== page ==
What could all this mean?? Don’t panic Mr Mainwaring, all will be revealed.
Topping and lopping are pretty much the same thing; it’s a technique used to control the height of a tree. We use it mainly on conifers, spruces and cypresses like the Leylandii, (the trees people love or hate – a bit like Marmite). It doesn’t always look pretty, but sometimes it’s the only option. Too often, people plant Leylandii to ‘screen’ off the neighbours, but then forget to prune them (the trees, not the neighbours), or they sell the house and leave the trees to grow. Before you know it they’re 40′ tall…
I try to avoid topping/lopping other types of trees – it just looks awful and destroys the natural character of the tree.
Espalier. What’s that then? Can you say it? If not, don’t worry…it’s French. If you put on a vaguely French accent, it’ll sound right. You need patience to Espalier – it is the ancient agricultural practice of controlling woody plant growth originally for the production of fruit. By pruning and tying branches to a frame they grow into a flat plane, often in formal shapes. It’s best to train the trees against a structure such as a wall, fence, or trellis. But as I say, it takes patience – it’s not something done over one or two years. It can look fantastic when done well. It’s usually done to fruit trees, but some Acers and Magnolias can look amazing using this technique.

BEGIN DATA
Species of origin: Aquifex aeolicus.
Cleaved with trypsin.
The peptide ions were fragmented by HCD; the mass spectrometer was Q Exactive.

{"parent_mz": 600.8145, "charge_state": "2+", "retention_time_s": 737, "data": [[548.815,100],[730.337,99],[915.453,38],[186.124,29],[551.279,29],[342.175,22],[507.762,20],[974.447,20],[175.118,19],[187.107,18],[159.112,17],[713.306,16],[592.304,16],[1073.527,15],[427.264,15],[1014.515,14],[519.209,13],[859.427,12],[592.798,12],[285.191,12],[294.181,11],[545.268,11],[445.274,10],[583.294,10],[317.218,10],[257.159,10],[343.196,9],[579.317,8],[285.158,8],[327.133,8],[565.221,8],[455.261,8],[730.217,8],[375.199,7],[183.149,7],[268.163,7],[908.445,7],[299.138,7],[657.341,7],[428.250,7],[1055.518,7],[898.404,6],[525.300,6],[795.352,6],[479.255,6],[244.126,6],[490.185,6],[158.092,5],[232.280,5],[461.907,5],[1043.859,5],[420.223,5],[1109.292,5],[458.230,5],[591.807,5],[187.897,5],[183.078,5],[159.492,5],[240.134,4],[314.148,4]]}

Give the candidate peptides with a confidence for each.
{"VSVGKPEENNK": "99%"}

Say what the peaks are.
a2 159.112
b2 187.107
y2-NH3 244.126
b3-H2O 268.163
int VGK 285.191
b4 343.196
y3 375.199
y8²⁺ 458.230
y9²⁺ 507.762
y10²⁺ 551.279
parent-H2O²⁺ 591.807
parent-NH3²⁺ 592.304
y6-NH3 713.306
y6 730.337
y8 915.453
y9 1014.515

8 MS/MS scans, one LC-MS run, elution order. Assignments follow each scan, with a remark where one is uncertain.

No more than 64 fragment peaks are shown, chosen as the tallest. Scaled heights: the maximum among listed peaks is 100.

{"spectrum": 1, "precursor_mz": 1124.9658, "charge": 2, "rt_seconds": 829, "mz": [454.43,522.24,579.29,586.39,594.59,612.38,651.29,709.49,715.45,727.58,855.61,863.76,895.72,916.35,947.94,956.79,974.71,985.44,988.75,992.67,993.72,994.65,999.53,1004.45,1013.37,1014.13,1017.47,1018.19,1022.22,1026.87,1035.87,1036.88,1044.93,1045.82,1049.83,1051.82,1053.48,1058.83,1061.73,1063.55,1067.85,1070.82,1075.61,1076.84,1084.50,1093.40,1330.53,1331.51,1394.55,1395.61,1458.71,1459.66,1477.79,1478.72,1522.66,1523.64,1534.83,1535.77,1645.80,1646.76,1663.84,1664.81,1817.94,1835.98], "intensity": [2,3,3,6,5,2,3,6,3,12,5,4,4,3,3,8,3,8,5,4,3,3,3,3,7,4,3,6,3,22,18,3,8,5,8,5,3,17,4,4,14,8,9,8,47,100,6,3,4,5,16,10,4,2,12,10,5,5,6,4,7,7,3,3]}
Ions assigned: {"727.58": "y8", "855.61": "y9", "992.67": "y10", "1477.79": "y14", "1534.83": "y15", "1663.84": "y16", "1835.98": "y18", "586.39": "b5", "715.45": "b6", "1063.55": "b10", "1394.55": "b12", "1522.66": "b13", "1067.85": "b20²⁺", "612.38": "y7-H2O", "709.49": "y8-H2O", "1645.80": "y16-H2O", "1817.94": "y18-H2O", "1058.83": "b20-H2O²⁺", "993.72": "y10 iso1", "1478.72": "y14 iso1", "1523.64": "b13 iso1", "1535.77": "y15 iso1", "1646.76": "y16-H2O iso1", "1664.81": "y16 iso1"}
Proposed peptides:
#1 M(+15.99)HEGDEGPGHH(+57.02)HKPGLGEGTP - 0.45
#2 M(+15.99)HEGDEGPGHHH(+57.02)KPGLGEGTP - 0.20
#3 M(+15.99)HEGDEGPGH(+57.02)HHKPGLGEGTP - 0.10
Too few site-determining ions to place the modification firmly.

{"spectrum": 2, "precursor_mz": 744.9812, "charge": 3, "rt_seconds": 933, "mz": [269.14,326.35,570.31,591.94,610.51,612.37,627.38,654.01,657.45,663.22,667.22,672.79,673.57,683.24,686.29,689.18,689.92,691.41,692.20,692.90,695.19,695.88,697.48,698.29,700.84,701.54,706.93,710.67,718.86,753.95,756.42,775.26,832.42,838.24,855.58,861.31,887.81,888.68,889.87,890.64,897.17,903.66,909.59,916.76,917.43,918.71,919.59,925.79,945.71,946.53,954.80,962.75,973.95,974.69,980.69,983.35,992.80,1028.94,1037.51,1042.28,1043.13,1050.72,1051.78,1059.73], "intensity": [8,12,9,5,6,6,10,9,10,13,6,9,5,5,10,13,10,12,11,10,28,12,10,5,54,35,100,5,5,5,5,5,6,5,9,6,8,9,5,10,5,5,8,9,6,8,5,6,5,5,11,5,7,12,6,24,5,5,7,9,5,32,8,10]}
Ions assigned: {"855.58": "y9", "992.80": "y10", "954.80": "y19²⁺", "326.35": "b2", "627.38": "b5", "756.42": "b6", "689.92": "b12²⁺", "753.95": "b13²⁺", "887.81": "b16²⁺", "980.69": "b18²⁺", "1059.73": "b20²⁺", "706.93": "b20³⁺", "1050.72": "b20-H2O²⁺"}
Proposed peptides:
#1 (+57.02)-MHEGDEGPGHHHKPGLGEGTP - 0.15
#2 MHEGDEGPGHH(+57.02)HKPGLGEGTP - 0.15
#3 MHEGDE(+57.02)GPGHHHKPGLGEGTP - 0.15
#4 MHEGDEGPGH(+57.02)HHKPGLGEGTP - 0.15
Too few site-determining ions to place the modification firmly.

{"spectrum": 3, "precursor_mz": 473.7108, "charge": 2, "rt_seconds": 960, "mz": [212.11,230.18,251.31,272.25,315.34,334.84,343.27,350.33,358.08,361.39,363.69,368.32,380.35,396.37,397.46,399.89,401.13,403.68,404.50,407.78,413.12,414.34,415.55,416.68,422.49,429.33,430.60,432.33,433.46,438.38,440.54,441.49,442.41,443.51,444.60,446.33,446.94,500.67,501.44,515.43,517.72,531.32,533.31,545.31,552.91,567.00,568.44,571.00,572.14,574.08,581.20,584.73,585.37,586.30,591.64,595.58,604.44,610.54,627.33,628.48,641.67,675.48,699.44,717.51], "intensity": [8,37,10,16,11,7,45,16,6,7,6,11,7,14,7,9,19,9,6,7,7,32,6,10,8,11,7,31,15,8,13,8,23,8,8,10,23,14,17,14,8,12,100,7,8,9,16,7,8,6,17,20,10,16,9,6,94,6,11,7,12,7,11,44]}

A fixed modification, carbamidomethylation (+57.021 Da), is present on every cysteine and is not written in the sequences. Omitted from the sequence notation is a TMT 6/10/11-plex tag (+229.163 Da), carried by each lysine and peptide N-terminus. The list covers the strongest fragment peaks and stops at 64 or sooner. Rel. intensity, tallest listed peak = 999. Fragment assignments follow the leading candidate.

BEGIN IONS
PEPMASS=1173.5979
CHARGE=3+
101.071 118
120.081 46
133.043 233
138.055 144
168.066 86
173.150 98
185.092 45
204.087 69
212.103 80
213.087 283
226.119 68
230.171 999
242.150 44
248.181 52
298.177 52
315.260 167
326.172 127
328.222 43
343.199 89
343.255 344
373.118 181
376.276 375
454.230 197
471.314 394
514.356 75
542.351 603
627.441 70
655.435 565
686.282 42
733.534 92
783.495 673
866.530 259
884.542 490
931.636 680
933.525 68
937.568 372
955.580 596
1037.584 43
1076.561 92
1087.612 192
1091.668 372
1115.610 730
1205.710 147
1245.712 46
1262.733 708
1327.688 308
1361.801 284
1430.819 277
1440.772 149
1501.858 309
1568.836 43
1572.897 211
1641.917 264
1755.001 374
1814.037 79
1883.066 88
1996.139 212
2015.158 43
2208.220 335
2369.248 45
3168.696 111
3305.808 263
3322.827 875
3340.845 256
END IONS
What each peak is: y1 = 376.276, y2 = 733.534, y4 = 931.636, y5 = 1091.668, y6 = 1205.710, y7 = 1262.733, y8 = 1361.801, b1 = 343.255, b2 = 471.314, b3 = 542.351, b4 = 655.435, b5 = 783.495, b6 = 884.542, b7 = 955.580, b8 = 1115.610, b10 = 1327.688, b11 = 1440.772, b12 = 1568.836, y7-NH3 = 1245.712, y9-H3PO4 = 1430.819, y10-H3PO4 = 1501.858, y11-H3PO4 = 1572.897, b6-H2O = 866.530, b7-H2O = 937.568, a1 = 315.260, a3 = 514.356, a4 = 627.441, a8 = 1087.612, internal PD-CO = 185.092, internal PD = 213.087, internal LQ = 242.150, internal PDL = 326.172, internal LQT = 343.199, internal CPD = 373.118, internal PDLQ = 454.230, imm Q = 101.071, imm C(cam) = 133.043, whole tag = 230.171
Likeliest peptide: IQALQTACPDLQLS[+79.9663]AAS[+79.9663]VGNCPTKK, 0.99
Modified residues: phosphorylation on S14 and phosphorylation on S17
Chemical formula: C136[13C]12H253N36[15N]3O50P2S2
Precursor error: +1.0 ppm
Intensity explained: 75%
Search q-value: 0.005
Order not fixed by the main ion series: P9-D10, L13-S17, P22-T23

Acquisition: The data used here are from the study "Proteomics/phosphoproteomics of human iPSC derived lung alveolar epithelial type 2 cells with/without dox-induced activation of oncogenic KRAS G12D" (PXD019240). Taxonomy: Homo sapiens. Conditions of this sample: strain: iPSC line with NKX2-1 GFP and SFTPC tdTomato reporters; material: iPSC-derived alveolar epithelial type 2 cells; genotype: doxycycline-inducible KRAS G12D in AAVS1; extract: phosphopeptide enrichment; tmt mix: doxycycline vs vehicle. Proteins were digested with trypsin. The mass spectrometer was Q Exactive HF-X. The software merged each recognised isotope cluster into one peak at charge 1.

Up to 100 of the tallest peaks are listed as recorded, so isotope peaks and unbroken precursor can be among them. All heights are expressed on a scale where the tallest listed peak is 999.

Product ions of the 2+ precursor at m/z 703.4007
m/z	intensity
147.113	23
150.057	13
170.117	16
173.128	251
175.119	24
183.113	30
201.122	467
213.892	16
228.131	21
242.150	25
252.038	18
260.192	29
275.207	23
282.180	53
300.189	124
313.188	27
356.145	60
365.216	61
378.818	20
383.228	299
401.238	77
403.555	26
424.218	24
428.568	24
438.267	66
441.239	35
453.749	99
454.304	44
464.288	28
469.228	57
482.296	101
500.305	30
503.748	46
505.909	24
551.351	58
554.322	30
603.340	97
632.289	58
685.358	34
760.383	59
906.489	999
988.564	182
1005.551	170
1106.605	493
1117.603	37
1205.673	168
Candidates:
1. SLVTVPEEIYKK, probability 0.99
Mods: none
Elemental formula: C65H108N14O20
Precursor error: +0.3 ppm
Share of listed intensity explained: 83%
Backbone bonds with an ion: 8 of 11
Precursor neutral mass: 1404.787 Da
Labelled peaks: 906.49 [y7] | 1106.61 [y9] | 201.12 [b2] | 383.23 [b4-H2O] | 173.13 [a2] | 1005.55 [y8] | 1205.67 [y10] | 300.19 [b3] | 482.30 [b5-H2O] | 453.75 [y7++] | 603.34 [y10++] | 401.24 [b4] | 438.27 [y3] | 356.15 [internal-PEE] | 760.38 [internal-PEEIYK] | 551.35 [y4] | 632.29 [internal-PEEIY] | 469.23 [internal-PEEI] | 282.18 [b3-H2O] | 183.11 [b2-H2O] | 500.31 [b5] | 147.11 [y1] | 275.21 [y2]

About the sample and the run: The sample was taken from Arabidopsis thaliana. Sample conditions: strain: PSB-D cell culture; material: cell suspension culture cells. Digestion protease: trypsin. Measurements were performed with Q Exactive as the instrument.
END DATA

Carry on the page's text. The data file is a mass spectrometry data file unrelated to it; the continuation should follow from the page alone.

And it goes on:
Coppicing is rarely done in urban gardens. If you have any Hazel, Beech, Hornbeam, Alder, Willow, Ash or Sycamore that are getting a bit too big, instead of taking them out completely, you can cut these trees almost down to the ground at the stumps. This will encourage new growth around the base which in turn, can be coppiced in the following years (depending on the type of tree). It can look really lovely, adding extra visual features to your garden.
Pleaching is an odd term…again, not often seen or done in urban gardens anymore – nowadays it’s used more as a way to lay a hedge, to set a boundary or to fence in animals. Pleaching is the technique of interweaving living and dead branches through a hedge. Sapling trees are planted in lines, the branches are woven together to strengthen and fill any weak spots until the hedge thickens. Branches in close contact may grow together to form a natural graft. It can be seen in some formal gardens – the French and Belgians seem to like it. I saw pleached Horse chestnut trees in a park on my last visit to Brussels, so anything is possible. The Belgians are an unusual lot aren’t they? (Nice chocolate though).